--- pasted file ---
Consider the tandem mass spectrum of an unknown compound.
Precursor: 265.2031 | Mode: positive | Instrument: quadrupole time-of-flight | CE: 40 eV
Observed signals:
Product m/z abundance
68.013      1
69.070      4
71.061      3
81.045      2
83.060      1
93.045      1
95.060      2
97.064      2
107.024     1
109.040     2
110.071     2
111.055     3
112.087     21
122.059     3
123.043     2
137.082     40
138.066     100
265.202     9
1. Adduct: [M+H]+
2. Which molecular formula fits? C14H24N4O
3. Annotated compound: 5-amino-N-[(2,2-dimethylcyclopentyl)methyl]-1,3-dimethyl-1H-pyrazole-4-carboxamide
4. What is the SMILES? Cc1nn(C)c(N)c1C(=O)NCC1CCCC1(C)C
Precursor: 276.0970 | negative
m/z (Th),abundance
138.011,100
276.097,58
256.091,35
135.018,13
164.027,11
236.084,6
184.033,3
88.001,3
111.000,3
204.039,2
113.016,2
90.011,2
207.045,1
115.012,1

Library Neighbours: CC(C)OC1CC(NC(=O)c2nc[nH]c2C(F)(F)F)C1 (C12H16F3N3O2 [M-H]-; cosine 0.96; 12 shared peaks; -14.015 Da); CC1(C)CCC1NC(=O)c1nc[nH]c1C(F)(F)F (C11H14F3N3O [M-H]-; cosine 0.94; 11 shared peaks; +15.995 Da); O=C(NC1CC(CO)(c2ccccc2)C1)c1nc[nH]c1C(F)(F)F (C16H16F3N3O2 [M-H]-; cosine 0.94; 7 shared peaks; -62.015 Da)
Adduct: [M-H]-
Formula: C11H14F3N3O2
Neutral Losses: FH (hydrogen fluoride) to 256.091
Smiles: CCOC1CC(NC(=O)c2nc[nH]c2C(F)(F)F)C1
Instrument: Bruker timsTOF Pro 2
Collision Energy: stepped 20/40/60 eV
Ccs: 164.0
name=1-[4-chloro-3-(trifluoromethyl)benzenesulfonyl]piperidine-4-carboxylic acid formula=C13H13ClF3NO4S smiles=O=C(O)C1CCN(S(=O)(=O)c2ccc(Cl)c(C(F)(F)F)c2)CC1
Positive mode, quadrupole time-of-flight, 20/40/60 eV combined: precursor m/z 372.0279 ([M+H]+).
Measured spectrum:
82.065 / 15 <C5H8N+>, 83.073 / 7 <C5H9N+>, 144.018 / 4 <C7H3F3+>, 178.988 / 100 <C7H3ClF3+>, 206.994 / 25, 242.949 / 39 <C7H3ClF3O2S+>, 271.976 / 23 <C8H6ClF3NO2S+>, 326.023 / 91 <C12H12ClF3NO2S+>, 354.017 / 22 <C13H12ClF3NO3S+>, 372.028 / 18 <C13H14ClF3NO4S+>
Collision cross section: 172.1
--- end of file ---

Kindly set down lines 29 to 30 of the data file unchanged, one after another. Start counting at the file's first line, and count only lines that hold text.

138.011,100
276.097,58